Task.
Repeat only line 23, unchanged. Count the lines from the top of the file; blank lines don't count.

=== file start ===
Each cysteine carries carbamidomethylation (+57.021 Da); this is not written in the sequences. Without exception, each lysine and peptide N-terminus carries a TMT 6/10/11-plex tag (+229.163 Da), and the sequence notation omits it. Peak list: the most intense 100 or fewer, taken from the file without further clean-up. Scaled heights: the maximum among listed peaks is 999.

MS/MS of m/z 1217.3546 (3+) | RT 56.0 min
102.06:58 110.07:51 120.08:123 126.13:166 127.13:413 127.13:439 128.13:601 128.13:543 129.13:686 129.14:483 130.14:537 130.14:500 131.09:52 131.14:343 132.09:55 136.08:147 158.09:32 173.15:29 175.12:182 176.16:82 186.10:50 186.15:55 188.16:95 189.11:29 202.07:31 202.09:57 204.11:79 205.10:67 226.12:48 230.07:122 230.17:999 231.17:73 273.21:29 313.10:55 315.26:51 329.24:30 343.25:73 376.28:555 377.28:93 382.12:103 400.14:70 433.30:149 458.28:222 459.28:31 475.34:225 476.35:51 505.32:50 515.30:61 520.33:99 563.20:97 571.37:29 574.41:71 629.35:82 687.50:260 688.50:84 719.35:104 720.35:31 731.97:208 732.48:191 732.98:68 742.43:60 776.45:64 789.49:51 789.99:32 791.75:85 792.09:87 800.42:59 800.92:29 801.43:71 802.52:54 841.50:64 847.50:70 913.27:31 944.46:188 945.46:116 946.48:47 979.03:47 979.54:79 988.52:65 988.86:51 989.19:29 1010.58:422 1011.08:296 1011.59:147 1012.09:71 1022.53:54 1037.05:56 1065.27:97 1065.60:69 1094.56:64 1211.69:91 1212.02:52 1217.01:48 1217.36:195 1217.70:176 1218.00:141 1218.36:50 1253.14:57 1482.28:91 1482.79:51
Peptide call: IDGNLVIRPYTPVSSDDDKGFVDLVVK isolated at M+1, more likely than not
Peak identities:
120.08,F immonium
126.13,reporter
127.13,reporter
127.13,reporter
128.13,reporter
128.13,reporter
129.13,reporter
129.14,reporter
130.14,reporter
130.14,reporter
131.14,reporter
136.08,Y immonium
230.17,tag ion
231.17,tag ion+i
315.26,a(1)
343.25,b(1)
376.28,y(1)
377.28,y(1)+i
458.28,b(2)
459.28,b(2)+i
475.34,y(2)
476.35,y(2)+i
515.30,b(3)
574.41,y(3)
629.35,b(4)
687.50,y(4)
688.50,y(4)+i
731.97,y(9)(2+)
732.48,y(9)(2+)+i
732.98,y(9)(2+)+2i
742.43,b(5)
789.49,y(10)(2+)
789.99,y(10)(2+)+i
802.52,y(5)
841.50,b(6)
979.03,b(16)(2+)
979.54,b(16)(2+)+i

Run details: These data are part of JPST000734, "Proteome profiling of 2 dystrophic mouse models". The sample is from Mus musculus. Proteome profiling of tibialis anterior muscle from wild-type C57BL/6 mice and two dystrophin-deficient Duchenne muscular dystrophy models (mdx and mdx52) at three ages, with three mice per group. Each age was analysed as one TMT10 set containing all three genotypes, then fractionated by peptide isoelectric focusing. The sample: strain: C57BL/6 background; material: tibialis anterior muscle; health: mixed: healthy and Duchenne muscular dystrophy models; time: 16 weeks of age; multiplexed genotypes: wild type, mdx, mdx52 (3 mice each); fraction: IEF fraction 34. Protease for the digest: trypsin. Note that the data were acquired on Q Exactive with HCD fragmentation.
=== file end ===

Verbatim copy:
377.28,y(1)+i